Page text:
Feeding a family is a volatile as investing in the stock or commodities markets these days, and a good deal similar.For instance, when you're eating beef from the freezer that cost $1.79 a pound a few months ago -- while the same cut now reclines in the display rack at $2.99 -- that's called buying low and eating high.
A household pushing a cart along the aisles has complex financial decisions to make: Is this week's special really a special? Have the steaks with the esoteric names and lofty prices hit their high? (And, incidentally, are they edible?) Will ham prices go up or down before Easter? Is the increase in the price of eggs temporary or only a beginning? Have the full effects of the drought been felt on the price of wheat and corn products? Will the price of lettuce hold steady or take off again? (Not too important a question for the food investor since you can't freeze, can, dry or pickle it.) Should one load the freezer with day-old bread or use the space for something less bulky with more saving per pound? Should one stock the pantry shelves with canned goods or invest the capital for a higher return?
One may even ask if one is shopping in the wrong market. Perhaps it is worth the time and money to drive further to take advantage of advertised specials or even to search out a no-frills market some distance from home (just as the stock market investor returns to the over-the-counter exchange looking for bargains). And on and on and on. Every purchase seems to require a decision akin to long-term investment or buying futures.
Despite this bull market in groceries, families must still be fed. So the shopper must turn away from perennial favorites like beef and consider alternatives, the prices of which have all been buoyed up by rising beef prices. Fish, doubled in price if not in dividends, still is occasionally available at relatively moderate prices.Chicken, even at its recent almost 100 percent increase, retains a place among the "under-valued buys." Pork, up a mere 60 percent over the past six months, might be a "special situation" to watch in the coming months. Even beans and cheese, the nutritionists' answer to the protein problem, have catapulted in price as meat has moved ever higher on the charts.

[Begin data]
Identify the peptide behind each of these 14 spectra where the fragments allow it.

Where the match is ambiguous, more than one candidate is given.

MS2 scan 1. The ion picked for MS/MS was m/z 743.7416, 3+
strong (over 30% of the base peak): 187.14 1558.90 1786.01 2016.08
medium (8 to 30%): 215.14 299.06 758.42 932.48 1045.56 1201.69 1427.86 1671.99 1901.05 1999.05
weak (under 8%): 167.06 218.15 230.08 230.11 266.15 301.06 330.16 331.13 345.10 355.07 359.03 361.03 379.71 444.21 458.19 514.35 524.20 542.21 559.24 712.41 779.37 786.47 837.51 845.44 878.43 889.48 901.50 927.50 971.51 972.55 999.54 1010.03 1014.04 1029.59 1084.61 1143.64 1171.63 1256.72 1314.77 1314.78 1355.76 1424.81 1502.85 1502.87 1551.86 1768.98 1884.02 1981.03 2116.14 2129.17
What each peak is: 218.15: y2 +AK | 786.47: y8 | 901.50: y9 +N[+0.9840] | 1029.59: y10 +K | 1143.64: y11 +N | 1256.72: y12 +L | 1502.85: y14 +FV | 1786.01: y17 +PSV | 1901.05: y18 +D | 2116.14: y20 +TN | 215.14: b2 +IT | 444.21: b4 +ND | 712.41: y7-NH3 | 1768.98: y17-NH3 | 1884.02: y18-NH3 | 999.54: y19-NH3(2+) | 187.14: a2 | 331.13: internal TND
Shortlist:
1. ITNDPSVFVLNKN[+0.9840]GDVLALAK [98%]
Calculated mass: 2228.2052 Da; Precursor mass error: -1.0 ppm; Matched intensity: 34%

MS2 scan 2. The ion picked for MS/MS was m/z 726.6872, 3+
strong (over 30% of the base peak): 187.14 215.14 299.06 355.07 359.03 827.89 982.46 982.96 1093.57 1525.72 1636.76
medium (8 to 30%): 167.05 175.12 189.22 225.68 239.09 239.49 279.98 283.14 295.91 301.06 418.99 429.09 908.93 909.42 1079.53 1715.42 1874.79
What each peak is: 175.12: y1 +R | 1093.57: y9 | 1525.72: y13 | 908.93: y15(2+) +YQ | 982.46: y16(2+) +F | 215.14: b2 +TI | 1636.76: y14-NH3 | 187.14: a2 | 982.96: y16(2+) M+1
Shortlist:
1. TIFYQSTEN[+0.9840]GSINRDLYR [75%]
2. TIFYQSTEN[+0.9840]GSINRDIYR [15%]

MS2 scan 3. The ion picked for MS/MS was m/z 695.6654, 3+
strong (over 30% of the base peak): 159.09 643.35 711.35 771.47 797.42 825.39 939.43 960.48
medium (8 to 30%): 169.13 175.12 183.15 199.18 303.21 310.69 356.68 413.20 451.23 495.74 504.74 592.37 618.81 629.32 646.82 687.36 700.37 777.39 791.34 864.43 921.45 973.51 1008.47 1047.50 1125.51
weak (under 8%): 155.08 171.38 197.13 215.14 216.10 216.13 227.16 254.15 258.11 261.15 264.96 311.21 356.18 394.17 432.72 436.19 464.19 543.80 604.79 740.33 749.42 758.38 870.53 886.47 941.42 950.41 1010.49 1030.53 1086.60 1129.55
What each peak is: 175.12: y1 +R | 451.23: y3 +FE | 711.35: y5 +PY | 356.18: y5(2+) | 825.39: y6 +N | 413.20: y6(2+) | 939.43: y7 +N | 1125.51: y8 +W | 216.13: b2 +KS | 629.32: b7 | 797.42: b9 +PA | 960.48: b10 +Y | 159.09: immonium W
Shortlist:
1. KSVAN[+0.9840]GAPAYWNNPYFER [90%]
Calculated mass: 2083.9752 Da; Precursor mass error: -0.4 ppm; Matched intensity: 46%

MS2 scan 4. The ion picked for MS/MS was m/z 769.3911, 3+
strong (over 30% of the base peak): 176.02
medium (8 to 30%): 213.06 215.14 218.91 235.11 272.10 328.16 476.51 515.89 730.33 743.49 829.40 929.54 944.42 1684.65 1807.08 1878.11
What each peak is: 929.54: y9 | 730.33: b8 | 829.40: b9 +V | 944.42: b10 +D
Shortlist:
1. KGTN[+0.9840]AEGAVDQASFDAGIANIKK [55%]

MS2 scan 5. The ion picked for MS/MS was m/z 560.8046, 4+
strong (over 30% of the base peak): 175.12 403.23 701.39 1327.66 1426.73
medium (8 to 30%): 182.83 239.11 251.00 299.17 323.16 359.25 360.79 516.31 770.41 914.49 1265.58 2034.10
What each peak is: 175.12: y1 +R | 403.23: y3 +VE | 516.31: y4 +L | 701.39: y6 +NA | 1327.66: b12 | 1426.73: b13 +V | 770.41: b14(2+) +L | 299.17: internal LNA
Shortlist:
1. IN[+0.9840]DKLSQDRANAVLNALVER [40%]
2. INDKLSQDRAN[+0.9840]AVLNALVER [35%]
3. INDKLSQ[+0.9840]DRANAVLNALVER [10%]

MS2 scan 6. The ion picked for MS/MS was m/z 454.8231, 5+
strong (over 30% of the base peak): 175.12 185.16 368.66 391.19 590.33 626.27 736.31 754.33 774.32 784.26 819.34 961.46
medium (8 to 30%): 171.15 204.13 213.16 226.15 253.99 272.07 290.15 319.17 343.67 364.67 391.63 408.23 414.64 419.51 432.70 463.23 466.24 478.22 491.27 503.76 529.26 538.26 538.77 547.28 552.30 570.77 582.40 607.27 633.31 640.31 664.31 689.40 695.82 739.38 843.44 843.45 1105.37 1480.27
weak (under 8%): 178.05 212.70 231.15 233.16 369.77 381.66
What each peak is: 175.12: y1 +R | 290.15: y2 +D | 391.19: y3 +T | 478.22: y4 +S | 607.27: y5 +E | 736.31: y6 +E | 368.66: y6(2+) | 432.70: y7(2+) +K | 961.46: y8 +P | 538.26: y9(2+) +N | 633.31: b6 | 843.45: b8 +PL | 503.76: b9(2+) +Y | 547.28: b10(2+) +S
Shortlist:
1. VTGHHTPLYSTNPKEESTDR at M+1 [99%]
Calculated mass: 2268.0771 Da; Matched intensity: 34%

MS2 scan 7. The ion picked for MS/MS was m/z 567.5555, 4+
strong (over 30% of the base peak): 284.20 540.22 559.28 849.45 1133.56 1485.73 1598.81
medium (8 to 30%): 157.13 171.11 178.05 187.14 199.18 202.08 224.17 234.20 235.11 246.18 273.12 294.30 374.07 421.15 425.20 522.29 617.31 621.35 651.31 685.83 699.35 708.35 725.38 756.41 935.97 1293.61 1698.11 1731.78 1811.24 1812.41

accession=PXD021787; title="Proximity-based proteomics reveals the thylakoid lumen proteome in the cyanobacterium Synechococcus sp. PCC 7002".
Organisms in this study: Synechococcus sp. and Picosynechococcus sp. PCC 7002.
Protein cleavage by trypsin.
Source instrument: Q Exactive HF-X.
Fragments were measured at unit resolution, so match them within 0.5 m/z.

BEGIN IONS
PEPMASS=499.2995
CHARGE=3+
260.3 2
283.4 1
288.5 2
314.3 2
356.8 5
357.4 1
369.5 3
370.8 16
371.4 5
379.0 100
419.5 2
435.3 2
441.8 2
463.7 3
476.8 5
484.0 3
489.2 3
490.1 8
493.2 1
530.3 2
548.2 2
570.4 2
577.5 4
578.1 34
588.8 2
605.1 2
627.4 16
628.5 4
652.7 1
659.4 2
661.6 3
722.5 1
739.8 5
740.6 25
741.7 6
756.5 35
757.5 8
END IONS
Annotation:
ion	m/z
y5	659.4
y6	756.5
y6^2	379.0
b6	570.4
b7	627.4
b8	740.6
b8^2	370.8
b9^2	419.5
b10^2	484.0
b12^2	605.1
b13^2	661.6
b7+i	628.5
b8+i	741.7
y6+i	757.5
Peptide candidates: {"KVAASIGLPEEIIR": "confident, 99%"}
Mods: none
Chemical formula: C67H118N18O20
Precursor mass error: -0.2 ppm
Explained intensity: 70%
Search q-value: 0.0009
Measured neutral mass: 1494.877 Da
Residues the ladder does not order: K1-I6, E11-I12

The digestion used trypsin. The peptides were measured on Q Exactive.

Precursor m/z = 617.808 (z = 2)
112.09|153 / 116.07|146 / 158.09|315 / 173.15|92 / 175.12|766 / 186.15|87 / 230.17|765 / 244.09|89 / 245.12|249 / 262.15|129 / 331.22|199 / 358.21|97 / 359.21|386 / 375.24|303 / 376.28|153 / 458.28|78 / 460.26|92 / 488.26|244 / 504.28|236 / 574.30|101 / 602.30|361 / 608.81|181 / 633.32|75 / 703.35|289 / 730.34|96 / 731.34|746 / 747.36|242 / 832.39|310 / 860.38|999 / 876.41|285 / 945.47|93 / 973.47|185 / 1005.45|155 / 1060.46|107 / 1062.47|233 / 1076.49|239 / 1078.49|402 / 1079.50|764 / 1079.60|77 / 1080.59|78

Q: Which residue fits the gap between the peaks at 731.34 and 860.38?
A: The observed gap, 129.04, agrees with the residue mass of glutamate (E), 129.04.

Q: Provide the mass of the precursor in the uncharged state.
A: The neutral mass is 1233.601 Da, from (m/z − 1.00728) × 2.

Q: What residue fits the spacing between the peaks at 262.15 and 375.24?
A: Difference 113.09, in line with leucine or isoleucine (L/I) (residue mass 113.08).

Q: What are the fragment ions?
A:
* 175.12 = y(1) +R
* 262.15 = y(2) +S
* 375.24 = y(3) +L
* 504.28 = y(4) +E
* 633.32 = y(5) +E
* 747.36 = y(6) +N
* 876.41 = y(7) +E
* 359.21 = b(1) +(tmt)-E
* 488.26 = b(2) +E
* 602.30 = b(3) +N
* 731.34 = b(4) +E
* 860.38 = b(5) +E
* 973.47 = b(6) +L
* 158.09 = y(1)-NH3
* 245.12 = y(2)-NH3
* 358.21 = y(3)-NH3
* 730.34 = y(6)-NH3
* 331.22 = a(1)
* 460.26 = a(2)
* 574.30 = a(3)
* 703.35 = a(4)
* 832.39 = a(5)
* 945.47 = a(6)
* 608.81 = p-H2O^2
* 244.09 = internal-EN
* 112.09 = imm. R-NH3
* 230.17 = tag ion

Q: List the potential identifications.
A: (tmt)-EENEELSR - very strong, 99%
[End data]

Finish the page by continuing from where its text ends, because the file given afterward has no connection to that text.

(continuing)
A householder with ingenuity used to find bargains to spring on the family at intervals. These, alas, are becoming fewer as more and more food prices move into the range of the high growth multiples. Instead of searching the store for affordable but familiar protein, one probably should shop as quickly and painlessly as possible and go home to begin a family reeduction program on food previously not popular with Americans -- children or adults. Liver will have to be faced again; less glamorous fish like catfish and carp must be prepared well (or be disguised) and served frequently so that a taste can be acquired (unless, of course, one is worried about PCB in the budget-savers). Depression-era recipes using tripe, pigs's feet and black-eyed peas are there waiting for a resurrection. Even soybeans can be made edible if one tries hard enough.
Of course, this reeducation has a price, too. For with this type of eating goes a great deal of waste food. And, unlike the stock buyer, the experimenting cook has no tax write-off to help with the "dogs."
There is a surfeit of advice these days on how to stretch the food dollar. Hardly a literate person exists who has not read countless pointers on this subject, from slicing the meat thinner and eating less to the latest recipes on how to use the green tomato crop. Despite these pathetic efforts at holding the line, the American shopper will continue to face a constant rise in food costs. (This is one point on which ev en economists agree). So the food shopper has gloomier prospects than face stock market counterparts: Soon one's best investments will be gone, for one cannot hold on to them -- guarding and loving them and getting one's kicks from mulling over stock splits. One has to eat them. Then one must plunge in again to wonder if the bottom will drop out of the $3.29 strip steak on one's freezer shelves before it is eaten.